It was a matchup that only underscored the Ravens’ surprising struggles at home, where they’ve now lost a franchise-record five straight games since last season. An offense that cannot put away a game. A defense that struggles to communicate. A team that should probably be 4-0 but are more like 2-2, with defending champion AFC North Cincinnati Bengals coming next in Baltimore.

“I think it’s very disappointing for us,” said safety Chuck Clark. “We were preaching at half-time, ‘We’ve been in this before and we have to get it over with. So I think we know what we did and what we didn’t do. We have to finish.

Lamar Jackson approached it. Midway through the fourth quarter, the 20-3 lead that the Ravens’ opportunistic offense and suddenly solid defense had created was gone. But on the Ravens’ last practice of the game, their quarterback put them on the verge of another lead.

A 9-yard completion to wide receiver Devin Duvernay moved the Ravens to 1 for the Bills. A failed run play, 3-yard loss by running back JK Dobbins, pushed them back to 4. After a short third down rush by Jackson at Buffalo’s 2, the Ravens kept kicker Justin Tucker on the sidelines. As Harbaugh moved deeper and deeper into the red zone before the snap, Peters followed not far behind, gesturing. (Peters was unavailable for postgame comment, but Harbaugh said they were “on the same page.”)

The Ravens, whose aggressiveness on fourth down and late in the game often backfired last season, have not changed their plans. Two weeks after Miami blocked a crucial fourth down in the fourth quarter, Jackson rolled back to pass.

Duvernay – then the team’s best wide receiver, with Rashod Bateman relegated to the sidelines after a few falls and an apparent lower-body injury suffered in the third quarter – opened up in the corner of the end zone. Jackson didn’t see him initially, only “a big defensive lineman with his hands up,” he later said.

Jackson backpedaled and backpedaled until he finally threw his back foot to Duvernay, still open behind tight end Mark Andrews. But the pass snagged as it flew over 20 meters in the air, teetering in the steady afternoon rain. He arrived a fraction of a second too late. Safety Jordan Poyer beat Duvernay to the ball for his second interception of the game.

“If I had seen it off the bat, it would have been a touchdown,” said Jackson, who finished with 11 carries for 73 yards but struggled to separate a battered Bills secondary, finishing 20 for 29 for 144. yards and a touchdown.

Asked about the Ravens’ soft finish, best summed up by their scoreless second half, he said: “I feel like we just have to execute. I felt like we had chances to keep the controls alive on the pitch, but we just have to execute. We just have to do a better job, and that way we will be successful.

Harbaugh said the decision to go for the touchdown was not about the defense’s ability to stop Bills quarterback Josh Allen and an explosive but inconsistent offense. “I felt like it gave us the best chance of winning the game,” he said. One of the most analytical coaches in the NFL, Harbaugh said he thinks a field goal would encourage the Bills to go fourth on the next drive, giving them “a chance to score. seven again, then you lose the match”. on a touchdown.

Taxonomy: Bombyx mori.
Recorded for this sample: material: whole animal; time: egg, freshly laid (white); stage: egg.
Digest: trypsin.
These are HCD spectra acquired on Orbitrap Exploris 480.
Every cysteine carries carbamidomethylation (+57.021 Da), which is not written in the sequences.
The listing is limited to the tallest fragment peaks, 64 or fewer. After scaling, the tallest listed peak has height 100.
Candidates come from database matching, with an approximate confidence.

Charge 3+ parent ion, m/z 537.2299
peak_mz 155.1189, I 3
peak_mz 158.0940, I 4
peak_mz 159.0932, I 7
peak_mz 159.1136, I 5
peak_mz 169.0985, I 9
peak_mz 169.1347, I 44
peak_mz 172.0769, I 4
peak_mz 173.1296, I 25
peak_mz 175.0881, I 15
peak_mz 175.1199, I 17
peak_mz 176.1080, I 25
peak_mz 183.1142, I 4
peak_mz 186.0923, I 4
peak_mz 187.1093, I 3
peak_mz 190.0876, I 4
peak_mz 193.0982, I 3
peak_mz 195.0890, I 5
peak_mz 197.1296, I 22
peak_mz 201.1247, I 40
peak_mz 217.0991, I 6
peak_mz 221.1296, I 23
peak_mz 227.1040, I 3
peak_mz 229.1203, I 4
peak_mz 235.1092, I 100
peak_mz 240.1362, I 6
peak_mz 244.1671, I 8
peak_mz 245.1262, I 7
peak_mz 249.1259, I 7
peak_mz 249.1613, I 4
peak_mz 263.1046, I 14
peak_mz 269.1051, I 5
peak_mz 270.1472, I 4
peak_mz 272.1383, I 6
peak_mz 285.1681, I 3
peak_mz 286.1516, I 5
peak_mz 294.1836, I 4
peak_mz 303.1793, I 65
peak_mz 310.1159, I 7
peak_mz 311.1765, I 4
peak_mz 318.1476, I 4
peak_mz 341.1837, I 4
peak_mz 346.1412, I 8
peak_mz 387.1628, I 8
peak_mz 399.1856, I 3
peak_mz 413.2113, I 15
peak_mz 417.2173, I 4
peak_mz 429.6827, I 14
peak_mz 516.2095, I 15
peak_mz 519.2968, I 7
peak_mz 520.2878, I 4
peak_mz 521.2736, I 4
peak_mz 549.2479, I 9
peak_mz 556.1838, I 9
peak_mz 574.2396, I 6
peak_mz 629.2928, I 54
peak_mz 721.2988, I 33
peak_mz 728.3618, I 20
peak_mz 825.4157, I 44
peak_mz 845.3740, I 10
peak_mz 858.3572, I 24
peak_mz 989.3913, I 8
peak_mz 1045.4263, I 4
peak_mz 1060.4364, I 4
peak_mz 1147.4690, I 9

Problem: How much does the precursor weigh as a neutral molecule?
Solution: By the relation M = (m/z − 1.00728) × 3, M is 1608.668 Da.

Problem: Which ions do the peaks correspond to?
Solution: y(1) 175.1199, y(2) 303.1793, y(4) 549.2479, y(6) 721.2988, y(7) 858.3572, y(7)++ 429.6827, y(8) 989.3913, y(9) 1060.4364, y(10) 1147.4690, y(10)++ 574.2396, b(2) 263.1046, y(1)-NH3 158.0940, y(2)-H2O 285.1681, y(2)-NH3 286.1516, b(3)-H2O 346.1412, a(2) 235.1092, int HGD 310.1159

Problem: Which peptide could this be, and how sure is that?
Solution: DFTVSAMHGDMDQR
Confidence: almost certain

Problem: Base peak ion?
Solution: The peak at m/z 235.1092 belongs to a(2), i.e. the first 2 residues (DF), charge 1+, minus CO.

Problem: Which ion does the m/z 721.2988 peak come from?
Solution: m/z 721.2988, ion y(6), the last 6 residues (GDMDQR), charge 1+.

Buffalo’s game-winning drive further exposed the cracks that began to appear in Week 2. Needing a stoppage, the Ravens only held the Bills’ lead twice – when left tackle Dion Dawins was called for a false start penalty, and when inside linebacker Patrick Queen dropped running back Devin Singletary for a loss once Buffalo (3-1) was already inside of the territory of the Ravens.

Self-inflicted damage had undermined the Ravens’ strong start on Sunday — reverse passes, misses and interceptions, untimely penalties — and it doomed them late. Buffalo entered the basket zone after cornerback Brandon Stephens was penalized for brutalizing the setter because of what referee Jérôme Boger called “forced contact” with the head and neck.

With 1:50 remaining, the Bills called a first down run for Singletary, who found a relatively light path from the 11-yard line to the end zone. Here, the miscommunications that plagued the Ravens against Miami resurfaced.

Harbaugh said the entire defense was ordered to let the Bills score, which would have given the Ravens time to react. Oweh said the call was to either “remove the ball or let it score”; he went for the forced fumble, having obtained one earlier. But Singletary was tackled 8 yards out, costing the Ravens their final timeout.

After a short run from Allen (19 for 36 for 213 yards, a touchdown and an interception, plus 11 carries for 70 yards and a score), the Bills had another first down and the ball at 1. After two knee- downs, there were just three seconds left, enough time for just one play: Bass’ game-winning kick. The Ravens, heads down, left the field with their second 17-point lead of the season. In their previous 26 seasons, they had won all but three games with such an advantage.

“It’s only week 4,” Jackson said. “We have been in this situation before. I remember we were blown away by the [Cleveland] Browns in 2019 and we started the season the same way. I don’t talk about it too soon. I don’t look at this as if we had a disappointing season. The guys are just coming back healthy now, and I feel like we’re going to peak at the right time.

A month into their season, the Ravens are still looking for something close to full performance. They looked like the world beaters for the stretches on Sunday, their running game buzzing, their passing attack on time, their defense forcing turnovers, their home crowd buzzing.

Their eventual loss was a reminder not just of who they’re missing — key starters like left tackle Ronnie Stanley and outside linebacker Tyus Bowser — but what they’re looking for. They hadn’t hung around until the clock hit zero on Sunday. Yet they had left themselves too little margin for error. Now they should reckon with the consequences. Still.

“Obviously we put ourselves in a great position to win this game,” Andrews said. “It’s a shame it didn’t go the way we wanted. As a team, all you can ask for is to be in those situations and to have that opportunity. That’s what we had today. We didn’t. We’ll be fine.